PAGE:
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USG diverts from last year, runs complaint-free elections

In contrast to a controversial election last year that resulted in over 15 complaints on Tempe alone, 2017 is looking clean

"We don't always like how campaigns end." Illustration published Wednesday, March 29, 2017. 

"We don't always like how campaigns end." Illustration published Wednesday, March 29, 2017. 

Despite an increasingly negative political atmosphere, ASU's Undergraduate Student Government managed to run an election completely free of complaints.

ASASU Election Commissioner Dhara Shah said that she hadn’t seen a single issue or complaint in this election so far.

“I would definitely say, especially compared to previous years, it has been pretty clean,” Shah said. “We have not had any complaints filed or anything like that as of today.”

Shah said that she actively made sure to ensure the elections were clean since the beginning.

“It’s something that from the beginning I have reiterated to all the candidates; that we should all have a clean election season,” she said. “I reinforced that by ensuring that they knew the election code and what is and what isn’t allowed, and I think that really helps play a part."

This is a diversion from the increasing trend of negative campaigning, both at the national level and at USG.

Brian Ruben, who held Shah's position last year, said that there were dozens of problems over the course of the USG election in 2016. 

“The main stuff that I saw was over social media,” Ruben said. “A lot of it had to do with the controversy surrounding the DeGravina ticket app with the profile picture drop that had the code stolen by the Bishop ticket.”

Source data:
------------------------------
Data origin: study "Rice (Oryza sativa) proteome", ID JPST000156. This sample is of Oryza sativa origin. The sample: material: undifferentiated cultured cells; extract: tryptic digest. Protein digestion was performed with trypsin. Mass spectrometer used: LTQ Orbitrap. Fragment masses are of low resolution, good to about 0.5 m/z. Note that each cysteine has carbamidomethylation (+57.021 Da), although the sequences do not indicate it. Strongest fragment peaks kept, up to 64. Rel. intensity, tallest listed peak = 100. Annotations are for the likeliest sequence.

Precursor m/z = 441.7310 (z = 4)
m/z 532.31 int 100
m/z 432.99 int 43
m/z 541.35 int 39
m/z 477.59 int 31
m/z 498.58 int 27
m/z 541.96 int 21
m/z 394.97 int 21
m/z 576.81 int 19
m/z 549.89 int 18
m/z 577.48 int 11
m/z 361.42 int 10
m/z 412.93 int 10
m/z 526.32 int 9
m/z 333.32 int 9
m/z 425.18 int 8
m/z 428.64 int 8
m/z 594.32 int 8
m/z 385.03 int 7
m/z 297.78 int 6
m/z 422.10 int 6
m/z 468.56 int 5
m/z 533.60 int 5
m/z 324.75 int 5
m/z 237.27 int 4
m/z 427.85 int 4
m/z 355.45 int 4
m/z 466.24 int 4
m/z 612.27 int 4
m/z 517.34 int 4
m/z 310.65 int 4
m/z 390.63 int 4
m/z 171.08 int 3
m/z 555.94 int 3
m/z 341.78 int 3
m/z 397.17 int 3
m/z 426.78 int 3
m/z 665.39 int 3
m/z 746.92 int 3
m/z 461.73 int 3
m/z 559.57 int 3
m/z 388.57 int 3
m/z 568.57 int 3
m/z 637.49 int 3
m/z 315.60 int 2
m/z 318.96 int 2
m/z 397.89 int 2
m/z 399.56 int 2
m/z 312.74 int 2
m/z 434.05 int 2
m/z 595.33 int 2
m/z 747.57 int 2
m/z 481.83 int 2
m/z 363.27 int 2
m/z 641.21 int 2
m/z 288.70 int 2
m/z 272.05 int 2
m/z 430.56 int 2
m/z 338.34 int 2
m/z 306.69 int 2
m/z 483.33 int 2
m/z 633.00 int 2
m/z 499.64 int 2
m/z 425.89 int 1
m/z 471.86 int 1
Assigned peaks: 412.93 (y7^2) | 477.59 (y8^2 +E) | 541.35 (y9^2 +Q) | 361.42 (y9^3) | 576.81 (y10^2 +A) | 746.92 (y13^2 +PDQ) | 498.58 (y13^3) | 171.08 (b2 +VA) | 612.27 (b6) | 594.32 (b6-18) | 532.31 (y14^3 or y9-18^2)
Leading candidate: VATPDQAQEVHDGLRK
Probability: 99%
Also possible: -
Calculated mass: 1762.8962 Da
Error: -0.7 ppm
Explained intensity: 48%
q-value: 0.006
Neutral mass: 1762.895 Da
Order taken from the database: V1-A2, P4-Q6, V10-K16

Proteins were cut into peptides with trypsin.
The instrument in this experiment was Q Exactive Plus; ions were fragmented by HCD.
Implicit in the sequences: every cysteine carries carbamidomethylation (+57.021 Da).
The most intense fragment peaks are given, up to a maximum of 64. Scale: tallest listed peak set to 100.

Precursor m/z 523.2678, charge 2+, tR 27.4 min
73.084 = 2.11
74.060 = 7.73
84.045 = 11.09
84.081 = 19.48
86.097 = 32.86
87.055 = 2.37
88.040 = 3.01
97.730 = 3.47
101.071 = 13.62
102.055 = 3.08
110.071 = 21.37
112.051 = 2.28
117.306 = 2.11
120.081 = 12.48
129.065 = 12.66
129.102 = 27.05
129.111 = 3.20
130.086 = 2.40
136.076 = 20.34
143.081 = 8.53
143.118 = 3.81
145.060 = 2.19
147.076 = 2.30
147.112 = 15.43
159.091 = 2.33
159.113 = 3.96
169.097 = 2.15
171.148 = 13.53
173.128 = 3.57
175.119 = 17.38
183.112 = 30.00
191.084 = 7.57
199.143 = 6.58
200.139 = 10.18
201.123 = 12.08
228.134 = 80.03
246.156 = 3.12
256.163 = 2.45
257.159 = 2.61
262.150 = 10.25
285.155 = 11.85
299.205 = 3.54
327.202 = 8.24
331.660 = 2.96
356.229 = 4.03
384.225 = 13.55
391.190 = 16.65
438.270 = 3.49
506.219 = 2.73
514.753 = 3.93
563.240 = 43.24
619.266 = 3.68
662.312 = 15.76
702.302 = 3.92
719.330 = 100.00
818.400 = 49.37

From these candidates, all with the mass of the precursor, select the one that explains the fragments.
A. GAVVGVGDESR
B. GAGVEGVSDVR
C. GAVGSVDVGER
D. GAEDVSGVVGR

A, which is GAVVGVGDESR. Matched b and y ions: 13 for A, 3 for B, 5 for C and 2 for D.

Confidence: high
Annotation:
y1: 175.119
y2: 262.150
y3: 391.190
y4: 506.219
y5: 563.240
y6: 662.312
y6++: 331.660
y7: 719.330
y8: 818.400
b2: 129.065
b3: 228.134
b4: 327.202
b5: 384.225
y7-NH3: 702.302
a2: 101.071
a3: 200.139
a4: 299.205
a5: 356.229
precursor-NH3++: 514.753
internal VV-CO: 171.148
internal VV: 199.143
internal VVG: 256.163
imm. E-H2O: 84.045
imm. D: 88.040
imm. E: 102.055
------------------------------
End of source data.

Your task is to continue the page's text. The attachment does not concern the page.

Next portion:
That issue ended up causing a run-off election after a suit was filed over violation of USG's election code.

Read more: USG election suit decisions favor Bishop ticket

There were also a lot more complaints, compared to none this year.

“I think there was a total of 18 or 19 complaints just on Tempe. A lot of them were petty and I dismissed them outright,” Ruben said.

Last year's USG election fit in with a controversial and negative national campaign.

According to a CBS/NYT poll conducted in March of 2016, Clinton and Trump received the highest unfavorable ratings for presidential candidates in decades.

Matthew Dempsey, a doctoral student at ASU specializing in the study of negative campaigns said that 2016's presidential election could set precedent for more ugly campaigns in the future.

"Unfortunately, I think this election opened Pandora's box,” Dempsey said. “Any strategic politician is going to look at this election and see that it works.”

Dempsey also said that the negative national campaigns could effect local campaigns.

“I think this can of worms has been opened, and it has been shown to be electorally effective,” Dempsey said. “So any strategic politician would recognize that and could choose to use that tactic in the future.”

Dempsey said that the negative campaign culture could effect more local campaigns as well.

“It could absolutely cascade down to more local campaigns,” Dempsey said. “A strategic politician or candidate, if they think that kind of rhetoric would frankly be rational to choose to do so from a cost-benefit analysis perspective. “

Regardless of the national trends, USG members conducted a campaign that had no negative campaigning in 2017.

Reach the reporter at or follow @isaacwindeschef on Twitter.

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